In the recent case of Alpin v The Governing Body of Tywyn Primary School, the Employment Tribunal considered whether a gay Head Teacher was entitled to resign in response to a flawed disciplinary process involving investigations into his sex life.


Mr Alpin was a 42 year old primary school Head Teacher who was openly gay. He met two 17 year old males on a dating app, Grindr and the three of them had sex.

A local authority investigation took place and concluded that no criminal offence had been committed and there were not any child protection issues.

Following the local authority’s investigation and findings, the School brought disciplinary proceedings against Mr Alpin. They considered whether Mr Alpin’s conduct had (1) brought the reputation of the School into disrepute, (2) whether his conduct outside work had undermined his ability to fulfil his role and (3) whether it displayed a gross error of judgement such as to undermine the School’s confidence in him.

The disciplinary investigation was conducted by Mr Gordon. The role of an investigator is to fact find but Mr Gordon was not objective and took the attitude that child protection issues were involved even though the local authority had concluded that this was not the case. He also overstepped his role by advising the disciplinary panel members, who were the school governors, despite a local authority lawyer been present to advise. Mr Gordon drew attention to papers connected to the disciplinary investigation that Mr Alpin had not had sight of.

Mr Alpin was dismissed and he appealed. During the course of the appeal, Mr Alpin was again not provided with all the evidence that the disciplinary panel had based its decision to dismiss on. In addition, he was told at short notice that the School would be instructing a barrister and that he too could have legal representation. Mr Alpin resigned claiming that the flaws relating to the disciplinary proceedings amounted to constructive dismissal.

Mr Alpin brought claims of constructive dismissal and sexual orientation discrimination against the School in the Employment Tribunal.

The Employment Tribunal found that the entire disciplinary process was so flawed that it constituted a breach of trust and confidence but that Mr Alpin had affirmed the employment contract by bringing his appeal. It was also found that the continuing procedural errors in connection with the appeal entitled Mr Alpin to resign and his claim of constructive dismissal therefore succeeded.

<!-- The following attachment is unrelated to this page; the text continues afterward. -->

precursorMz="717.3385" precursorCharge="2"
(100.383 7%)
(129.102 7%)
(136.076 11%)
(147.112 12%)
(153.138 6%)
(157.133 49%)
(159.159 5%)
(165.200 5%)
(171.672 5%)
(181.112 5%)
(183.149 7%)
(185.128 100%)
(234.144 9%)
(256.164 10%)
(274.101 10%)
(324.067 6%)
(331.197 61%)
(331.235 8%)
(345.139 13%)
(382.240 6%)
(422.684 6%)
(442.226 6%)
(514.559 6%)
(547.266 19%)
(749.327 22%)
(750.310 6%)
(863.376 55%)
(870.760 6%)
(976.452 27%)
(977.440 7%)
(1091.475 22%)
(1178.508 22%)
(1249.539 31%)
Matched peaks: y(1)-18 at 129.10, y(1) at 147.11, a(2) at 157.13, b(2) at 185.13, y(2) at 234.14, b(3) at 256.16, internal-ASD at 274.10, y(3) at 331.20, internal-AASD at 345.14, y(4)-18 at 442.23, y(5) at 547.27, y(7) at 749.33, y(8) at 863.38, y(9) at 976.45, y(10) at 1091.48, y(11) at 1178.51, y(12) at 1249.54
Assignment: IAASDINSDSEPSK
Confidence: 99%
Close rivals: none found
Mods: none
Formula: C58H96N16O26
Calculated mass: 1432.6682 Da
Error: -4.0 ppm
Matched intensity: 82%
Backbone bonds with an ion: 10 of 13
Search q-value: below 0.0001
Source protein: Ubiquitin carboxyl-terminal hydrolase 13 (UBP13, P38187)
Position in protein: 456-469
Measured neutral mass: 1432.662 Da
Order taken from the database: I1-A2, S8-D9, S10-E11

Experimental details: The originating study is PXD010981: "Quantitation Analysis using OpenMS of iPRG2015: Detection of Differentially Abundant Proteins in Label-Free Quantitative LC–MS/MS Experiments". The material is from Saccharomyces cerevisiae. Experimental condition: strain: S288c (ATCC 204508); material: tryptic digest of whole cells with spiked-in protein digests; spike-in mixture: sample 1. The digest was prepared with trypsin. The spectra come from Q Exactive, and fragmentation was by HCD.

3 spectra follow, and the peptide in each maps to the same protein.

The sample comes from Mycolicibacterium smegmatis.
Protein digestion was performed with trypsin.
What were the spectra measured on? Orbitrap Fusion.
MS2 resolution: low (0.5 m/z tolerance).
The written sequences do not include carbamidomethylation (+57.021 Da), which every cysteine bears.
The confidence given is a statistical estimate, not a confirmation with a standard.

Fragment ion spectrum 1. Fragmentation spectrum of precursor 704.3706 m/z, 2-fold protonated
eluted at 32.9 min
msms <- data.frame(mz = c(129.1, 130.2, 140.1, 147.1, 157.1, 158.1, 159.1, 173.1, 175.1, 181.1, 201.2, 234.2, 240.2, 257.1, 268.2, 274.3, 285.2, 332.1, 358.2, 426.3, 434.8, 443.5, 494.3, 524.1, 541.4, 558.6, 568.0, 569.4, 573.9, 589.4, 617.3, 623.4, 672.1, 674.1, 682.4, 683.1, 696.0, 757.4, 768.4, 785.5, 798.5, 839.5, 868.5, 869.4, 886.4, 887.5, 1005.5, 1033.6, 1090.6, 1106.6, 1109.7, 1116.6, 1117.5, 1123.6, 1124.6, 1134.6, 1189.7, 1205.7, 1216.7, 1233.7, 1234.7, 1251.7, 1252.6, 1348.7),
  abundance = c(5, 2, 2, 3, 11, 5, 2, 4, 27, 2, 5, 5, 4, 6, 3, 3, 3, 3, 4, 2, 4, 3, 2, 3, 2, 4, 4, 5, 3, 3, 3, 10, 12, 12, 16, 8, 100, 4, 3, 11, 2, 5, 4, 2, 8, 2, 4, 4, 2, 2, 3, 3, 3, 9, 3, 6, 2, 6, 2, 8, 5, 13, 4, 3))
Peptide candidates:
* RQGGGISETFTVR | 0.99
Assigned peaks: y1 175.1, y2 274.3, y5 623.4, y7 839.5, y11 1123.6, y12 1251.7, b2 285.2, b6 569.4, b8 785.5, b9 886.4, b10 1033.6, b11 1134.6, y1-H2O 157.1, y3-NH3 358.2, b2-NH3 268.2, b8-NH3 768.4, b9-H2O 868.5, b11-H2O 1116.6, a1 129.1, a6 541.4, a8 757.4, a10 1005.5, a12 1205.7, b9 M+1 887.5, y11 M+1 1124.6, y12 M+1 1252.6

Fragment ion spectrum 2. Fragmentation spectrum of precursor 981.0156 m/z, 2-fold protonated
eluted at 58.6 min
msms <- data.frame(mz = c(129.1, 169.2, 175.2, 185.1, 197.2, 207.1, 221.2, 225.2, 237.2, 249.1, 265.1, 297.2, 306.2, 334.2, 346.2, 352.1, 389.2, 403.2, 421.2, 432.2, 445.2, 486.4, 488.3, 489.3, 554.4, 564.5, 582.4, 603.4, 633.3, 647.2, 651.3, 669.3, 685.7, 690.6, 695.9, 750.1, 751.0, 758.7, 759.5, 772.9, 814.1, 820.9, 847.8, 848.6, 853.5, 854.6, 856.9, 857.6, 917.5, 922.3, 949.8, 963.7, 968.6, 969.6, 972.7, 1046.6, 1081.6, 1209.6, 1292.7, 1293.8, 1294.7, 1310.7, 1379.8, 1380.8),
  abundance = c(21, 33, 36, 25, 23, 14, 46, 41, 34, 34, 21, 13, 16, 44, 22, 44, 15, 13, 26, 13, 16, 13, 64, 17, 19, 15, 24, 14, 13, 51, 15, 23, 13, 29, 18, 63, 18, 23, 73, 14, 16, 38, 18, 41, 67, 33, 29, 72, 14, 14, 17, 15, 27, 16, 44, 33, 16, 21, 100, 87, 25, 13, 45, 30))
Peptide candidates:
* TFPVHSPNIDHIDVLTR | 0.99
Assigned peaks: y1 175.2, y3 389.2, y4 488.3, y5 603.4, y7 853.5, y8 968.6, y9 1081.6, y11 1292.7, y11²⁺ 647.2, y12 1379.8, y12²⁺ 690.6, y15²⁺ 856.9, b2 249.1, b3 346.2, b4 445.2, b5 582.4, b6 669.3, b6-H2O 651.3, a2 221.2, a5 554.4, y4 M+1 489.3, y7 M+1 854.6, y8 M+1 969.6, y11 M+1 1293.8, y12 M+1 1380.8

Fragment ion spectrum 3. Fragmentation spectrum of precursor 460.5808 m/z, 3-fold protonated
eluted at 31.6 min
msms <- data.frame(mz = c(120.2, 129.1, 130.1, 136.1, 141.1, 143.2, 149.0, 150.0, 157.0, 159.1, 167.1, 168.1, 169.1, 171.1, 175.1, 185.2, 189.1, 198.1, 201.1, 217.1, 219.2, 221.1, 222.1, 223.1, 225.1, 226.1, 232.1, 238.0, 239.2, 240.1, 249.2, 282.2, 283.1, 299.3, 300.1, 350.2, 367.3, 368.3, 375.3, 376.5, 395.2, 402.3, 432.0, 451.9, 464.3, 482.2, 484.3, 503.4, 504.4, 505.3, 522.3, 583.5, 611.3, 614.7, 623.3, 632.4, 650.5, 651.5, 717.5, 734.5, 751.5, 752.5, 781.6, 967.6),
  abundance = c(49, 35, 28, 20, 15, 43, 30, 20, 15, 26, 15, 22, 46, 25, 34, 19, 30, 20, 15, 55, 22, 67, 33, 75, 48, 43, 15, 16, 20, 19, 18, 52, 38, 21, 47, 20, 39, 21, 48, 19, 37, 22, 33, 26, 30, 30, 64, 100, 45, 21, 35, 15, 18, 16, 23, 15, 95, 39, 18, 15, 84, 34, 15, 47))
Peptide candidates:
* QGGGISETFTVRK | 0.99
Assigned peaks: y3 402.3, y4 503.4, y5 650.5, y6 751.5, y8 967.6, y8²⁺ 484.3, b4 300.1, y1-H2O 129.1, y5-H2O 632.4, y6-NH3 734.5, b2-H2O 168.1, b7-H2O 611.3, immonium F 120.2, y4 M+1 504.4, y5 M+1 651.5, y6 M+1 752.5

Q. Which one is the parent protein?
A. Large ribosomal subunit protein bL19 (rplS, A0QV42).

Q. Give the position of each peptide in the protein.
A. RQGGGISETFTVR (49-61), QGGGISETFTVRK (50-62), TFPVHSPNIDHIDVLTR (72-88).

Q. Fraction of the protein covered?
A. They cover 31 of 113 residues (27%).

In relation to the discrimination claim, it was found that Mr Gordon had displayed a striking lack of objectivity when presenting the evidence and that this displayed unconscious bias. There was sufficient material for an inference of sexual orientation discrimination to be drawn but that the same could not be said for the local authority lawyer and school governors.

The School appealed the decision in relation to the constructive dismissal finding and Mr Alpin appealed in relation to the finding on sexual orientation discrimination.

Employment Appeal Tribunal Decision

The Employment Appeal Tribunal dismissed the School’s appeal upholding the Employment Tribunal’s finding that Mr Alpin had been constructively dismissed. However, it held that the Tribunal had been wrong to find that Mr Aplin had affirmed the employment contract by appealing and that he had been constructively dismissed due to the breaches at the appeal stage. Instead, Mr Alpin had allowed the School an opportunity to remedy the breaches that had occurred during the disciplinary process by submitting an appeal of his dismissal.

Mr Alpin’s appeal in relation to discrimination was allowed in part in that the matter would be returned to the Employment Tribunal to determine whether the school governors were guilty of sexual orientation discrimination.


This case is an important reminder for employers that unreasonable behaviour that is not explained by non-discriminatory factors may well give rise to findings of unconscious bias.

It is also an important reminder of the need to ensure that a fair disciplinary investigation is conducted. In this case, significant criticisms were made regarding the investigation. These included (a) for approaching the case on the basis that Mr Alpin was a potential danger to children (b) for drawing selectively on minutes and police material which were not available to the employee (c) for failing, as required by relevant guidance, to produce a report which was factual and objective, instead producing one that was laden with value judgments and conclusions which were hostile to Mr Alpin.

If you require any advice on grievance procedures, employment tribunals or any other HR related legal issues, get in touch with Farleys’ employment law team on 0845 287 0939 or send your enquiry through our online contact form.